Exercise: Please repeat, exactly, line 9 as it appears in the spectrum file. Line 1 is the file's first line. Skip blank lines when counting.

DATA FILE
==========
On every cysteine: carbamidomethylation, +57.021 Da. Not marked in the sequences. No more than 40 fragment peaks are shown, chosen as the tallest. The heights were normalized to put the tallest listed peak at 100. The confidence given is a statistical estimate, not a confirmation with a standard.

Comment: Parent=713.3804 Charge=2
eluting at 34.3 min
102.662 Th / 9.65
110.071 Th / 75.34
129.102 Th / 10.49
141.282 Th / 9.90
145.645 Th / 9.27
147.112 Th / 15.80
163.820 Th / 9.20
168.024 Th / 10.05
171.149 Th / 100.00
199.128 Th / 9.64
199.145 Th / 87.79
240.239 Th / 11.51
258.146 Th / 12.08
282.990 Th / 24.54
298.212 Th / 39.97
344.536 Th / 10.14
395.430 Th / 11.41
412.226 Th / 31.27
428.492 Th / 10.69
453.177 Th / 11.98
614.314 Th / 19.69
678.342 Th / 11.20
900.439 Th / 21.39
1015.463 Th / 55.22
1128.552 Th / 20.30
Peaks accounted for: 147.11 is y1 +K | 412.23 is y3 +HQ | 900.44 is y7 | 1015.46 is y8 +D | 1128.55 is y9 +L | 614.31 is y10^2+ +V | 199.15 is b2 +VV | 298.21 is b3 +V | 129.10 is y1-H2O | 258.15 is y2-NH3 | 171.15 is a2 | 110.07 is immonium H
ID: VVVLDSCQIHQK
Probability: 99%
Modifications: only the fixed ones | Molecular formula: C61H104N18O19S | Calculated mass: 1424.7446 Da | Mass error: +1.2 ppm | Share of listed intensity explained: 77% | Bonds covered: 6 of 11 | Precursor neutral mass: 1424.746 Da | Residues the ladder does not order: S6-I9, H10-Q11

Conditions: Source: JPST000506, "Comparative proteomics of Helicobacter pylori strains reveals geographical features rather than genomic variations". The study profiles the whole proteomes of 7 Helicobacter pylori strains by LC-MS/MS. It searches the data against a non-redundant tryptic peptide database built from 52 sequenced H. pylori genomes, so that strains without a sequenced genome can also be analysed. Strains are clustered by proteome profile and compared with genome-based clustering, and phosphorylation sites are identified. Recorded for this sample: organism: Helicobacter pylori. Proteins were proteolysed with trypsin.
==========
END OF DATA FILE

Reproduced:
147.112 Th / 15.80